Unisexual Flower

Unisexual Flower

 

a flower having stamens but no pistils or having pistils but no stamens. A flower having only stamens is said to be staminate, or male. A flower having only pistils is said to be pistillate, or female. In many unisexual flowers, the nonfunctioning organs of the other sex are present in reduced form, thus attesting to the plant’s original bisexual nature. Such flowers are said to be functionally male or functionally female.

The distribution of unisexual flowers on plants varies.

References in periodicals archive ?
carpellate: Unisexual flower having carpels but no stamens.
Some Ascarina species have the simplest possible unisexual flowers, which consist of one stamen or one carpel containing one ovule, borne in the axils of bracts in spicate inflorescences, although others have stamen numbers ranging from two to five, lateral bracts associated with the stamen and/or carpel, groups of two carpels, or both a stamen and a carpel (Swamy, 1953; Smith, 1976, 1981; Moore, 1977; Jeremie, 1980).
Deceitful pollination by anther-mimicking stigma had been known earlier only in cases of species with unisexual flowers. Therefore, C.
Developmental analyses reveal early arrests of the spore-bearing parts of reproductive organs in unisexual flowers of cucumber (Cucumis sativus L.).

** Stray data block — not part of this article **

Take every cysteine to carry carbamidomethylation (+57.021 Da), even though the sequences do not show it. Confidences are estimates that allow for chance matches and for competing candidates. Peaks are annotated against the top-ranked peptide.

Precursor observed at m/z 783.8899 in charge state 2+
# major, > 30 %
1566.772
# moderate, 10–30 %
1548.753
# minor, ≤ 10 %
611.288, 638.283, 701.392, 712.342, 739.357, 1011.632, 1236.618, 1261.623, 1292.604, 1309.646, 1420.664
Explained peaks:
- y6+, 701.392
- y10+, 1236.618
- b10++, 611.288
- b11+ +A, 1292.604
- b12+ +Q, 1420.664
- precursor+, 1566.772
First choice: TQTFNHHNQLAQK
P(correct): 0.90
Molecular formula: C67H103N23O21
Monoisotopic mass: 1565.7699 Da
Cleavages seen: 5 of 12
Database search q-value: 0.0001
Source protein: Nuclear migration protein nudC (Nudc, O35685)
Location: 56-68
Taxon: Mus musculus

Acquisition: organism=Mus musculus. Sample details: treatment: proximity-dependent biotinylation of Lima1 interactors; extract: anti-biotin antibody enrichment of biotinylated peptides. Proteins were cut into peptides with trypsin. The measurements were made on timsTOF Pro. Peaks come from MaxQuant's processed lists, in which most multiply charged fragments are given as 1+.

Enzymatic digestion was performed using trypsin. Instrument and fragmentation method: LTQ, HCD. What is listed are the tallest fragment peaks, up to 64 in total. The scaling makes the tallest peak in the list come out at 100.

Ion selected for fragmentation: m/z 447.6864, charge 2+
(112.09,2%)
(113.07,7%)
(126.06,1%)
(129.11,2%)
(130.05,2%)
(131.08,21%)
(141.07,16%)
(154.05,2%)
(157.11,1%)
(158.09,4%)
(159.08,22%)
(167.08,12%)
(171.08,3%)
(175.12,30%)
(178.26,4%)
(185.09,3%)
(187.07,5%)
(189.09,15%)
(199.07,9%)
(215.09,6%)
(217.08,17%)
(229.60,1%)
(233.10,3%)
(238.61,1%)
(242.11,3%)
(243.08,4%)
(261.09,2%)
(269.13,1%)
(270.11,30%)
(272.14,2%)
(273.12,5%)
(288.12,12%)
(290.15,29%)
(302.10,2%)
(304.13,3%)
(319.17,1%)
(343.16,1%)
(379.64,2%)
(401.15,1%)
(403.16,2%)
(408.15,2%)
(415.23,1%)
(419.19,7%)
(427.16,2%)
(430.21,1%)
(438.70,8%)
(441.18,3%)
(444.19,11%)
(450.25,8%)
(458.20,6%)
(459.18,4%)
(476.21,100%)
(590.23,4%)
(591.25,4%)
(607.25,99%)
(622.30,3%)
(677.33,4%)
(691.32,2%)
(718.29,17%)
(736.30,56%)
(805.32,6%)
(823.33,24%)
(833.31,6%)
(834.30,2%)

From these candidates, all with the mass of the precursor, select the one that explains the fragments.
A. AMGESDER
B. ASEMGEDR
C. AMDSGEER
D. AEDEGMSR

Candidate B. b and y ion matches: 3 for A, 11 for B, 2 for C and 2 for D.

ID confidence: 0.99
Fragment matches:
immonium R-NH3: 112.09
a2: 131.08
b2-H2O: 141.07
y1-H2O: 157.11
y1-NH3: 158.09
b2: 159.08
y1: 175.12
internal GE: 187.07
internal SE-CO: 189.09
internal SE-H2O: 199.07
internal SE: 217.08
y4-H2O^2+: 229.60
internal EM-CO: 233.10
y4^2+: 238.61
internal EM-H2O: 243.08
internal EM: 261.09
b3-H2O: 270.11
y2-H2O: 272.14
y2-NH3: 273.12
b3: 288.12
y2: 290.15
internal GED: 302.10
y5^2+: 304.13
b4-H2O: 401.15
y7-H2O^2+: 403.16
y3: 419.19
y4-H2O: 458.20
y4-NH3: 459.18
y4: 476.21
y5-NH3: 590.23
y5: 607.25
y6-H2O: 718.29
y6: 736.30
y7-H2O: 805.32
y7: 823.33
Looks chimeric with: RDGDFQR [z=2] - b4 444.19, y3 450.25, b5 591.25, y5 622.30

In the Arecaceae family as a whole, the evolution of floral characters has been observed, including progression from bisexual to unisexual flowers, and from monoic to dioic species (Moore and Uhl, 1982; Daher et al., 2010).
americanus, has been described as having dioecious, unisexual flowers with either stamens or gynoecium aborting (Green 1958; Nesom 2012).
Despite this diversity, Robbrecht (1988) pointed out the presence of three reproductive strategies common in Rubiaceae-distyly, morphologically characterized by the presence of two inter-compatible floral morphs, which is generally observed in species of Rubioideae (Barrett, 1992); stylar pollen presentation involving protandry and pollen presentation in the style which is generally recorded in Ixoroideae (De Block and Igerscheim, 2001; Nilsson et al., 1990) and the occurrence of unisexual flowers in certain species almost restricted to Theligoneae and Anthospermae (Robbrecht, 1988).
Scleria and Carex are the only members of the Cyperaceae in our flora with unisexual flowers. These imperfect flowers occur in spikelets that consist of 3-10+ scales, the lower 2-4 scales being empty, the lower fertile scales being pistillate, the upper fertile scales staminate or sometimes empty.
Historically, the designation "male" and "female" parts have often been applied to the stamens and carpels, respectively, and thus with unisexual flowers one might see reference to the male or female flower.
Different flower sexes and breeding systems have been reported for Bromeliaceae (Table 1) ranging from bisexual flowers to unisexual flowers and from xenogamy to cleistogmy.
Organ initiation and the development of unisexual flowers in the tassel and ear of Zea mays.
Dioecious A plant or species having unisexual flowers; staminate and pistillate flowers on separate plants.